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Without “placebo effect” and “Emperor’s New Cloth Syndrome” as described above, it is hard for the perpetual motionist to understand why physicists have become so excited about Einstein’s theory of relativity and surrendered them on feet of Einstein.  After about 1900 years, when Galileo challenged the authority of Aristotle by dropping light and heavy metal balls from the top balcony of leaning tower of Pisa, the excitement was understandable because they hit the ground simultaneously, thus, dethroning a great authority like Aristotle  at some stage. But what change and revolution does relativity theory promise in physics except vitiating experimental character of science?


Einstein hated his high school and had no respect for his teachers. A teacher rightly suggested Einstein leave school, since mere presence of matter distorts space time, his very presence destroyed the other students' respect for the teacher. Later, Einstein even challenged existence of personal God. “The son of entirely irreligious (Jewish) parents”[i], Einstein himself developed hatred for a personal god, as he refused to baptize his son.  Einstein  remarked: “My position concerning God is that of an agnostic. I am convinced that a vivid consciousness of the primary importance of moral principles for the betterment and ennoblement of life does not need the idea of a law-giver, especially a law-giver who works on the basis of reward and punishment.” His Special theory of relativity that challenges ‘absolute time’ and ‘absolute space’- all “Absolute” realm of God,   naturally insult all traditional religions. Einstein belittled Holy Bible with these remarks: “The word god is for me nothing more than the expression and product of human weaknesses, the Bible a collection of honourable, but still primitive legends which are nevertheless pretty childish. No interpretation no matter how subtle can (for me) change this.” Einstein must thank God that he lived in America which is a free democratic country for all kinds of idiots.  With his satanic verses and such great blasphemy, it is not hard to imagine what would have become of Einstein if he had lived in times of regime of Ayatollah Khomeini in Iran. In history, by desire to realize their own ambitions, atheists have often done great damage to traditional religions.  His “cosmic religion,” of which theory of relativity is an offshoot, makes mess of philosophy, religion, and fails to harmonize with any reasonable outlook or philosophy. It is the theory which seriously interferes with logical principles of metaphysics.  Einstein theory of relativity seriously interferes with everybody being an idealist or materialist, spiritualist, pragmatist, perpetual motionist or whatever else, therefore, only the fanatics can consider Einstein relativity theory as something revolutionary. Is there any point in teaching-learning of his theories in school curriculum? Creationists who are after ‘evolution’ must also gear up their efforts to get eliminated the theory of relativity from school curriculum. After all, future of the world rests on well being and good mental state of our children.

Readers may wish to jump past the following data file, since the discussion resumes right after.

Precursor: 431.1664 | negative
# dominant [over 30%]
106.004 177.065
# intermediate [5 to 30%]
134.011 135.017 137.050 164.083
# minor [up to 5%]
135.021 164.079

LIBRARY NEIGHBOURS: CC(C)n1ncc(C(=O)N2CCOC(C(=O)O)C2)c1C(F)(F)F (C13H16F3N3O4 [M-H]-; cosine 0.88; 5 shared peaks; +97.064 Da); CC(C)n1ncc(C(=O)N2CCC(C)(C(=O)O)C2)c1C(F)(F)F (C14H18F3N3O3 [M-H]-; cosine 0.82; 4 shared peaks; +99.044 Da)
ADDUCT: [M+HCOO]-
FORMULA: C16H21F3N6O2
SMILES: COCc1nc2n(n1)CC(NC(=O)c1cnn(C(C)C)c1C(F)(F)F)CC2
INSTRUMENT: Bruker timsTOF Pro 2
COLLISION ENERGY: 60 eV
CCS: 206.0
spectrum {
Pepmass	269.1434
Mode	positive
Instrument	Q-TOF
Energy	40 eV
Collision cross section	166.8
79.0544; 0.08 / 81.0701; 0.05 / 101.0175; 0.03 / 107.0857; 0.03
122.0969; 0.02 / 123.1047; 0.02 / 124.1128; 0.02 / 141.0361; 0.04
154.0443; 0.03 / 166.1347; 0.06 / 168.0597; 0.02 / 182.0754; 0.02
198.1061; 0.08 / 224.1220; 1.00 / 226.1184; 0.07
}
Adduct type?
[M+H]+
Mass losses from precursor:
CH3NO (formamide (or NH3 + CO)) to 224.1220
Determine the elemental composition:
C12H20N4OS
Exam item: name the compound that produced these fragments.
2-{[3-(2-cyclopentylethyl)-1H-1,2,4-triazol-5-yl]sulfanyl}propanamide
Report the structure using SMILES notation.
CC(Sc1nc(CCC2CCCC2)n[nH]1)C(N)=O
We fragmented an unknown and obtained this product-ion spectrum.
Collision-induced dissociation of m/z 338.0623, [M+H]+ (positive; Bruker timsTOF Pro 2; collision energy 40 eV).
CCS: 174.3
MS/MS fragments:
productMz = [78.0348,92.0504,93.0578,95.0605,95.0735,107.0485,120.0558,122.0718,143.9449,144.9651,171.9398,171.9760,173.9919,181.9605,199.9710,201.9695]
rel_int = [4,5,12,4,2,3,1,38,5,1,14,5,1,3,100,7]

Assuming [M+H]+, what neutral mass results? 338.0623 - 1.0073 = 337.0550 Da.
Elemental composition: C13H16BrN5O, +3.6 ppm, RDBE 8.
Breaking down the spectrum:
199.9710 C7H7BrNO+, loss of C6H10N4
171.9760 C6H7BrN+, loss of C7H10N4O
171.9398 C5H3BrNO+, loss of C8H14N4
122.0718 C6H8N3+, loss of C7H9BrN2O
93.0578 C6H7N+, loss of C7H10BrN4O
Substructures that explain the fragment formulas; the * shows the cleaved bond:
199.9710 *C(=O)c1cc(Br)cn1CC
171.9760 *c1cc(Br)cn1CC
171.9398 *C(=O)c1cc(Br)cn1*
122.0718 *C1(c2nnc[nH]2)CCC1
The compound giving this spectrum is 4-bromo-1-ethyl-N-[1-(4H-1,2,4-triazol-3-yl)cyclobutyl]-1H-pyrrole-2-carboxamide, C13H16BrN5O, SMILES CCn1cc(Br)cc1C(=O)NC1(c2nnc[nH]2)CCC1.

Thanks to Einstein for maintaining his intellectual honesty so late, as he himself never considered his theory of relativity as something revolutionary. He himself once confessed, “In the relativity theory, it is no question of a revolutionary act but of a natural development of lines which have been followed for centuries.”[ii] After lapse of many years since inception of his theory, on one more occasion Einstein admitted that this theory “grew out of the Maxwell-Lorentzian electromagnetics as a surprisingly simple summary and generalization of previously independent hypotheses.”[iii] Obviously, a “simple summary and generalization” of previous ideas has nothing to do with anything revolutionary!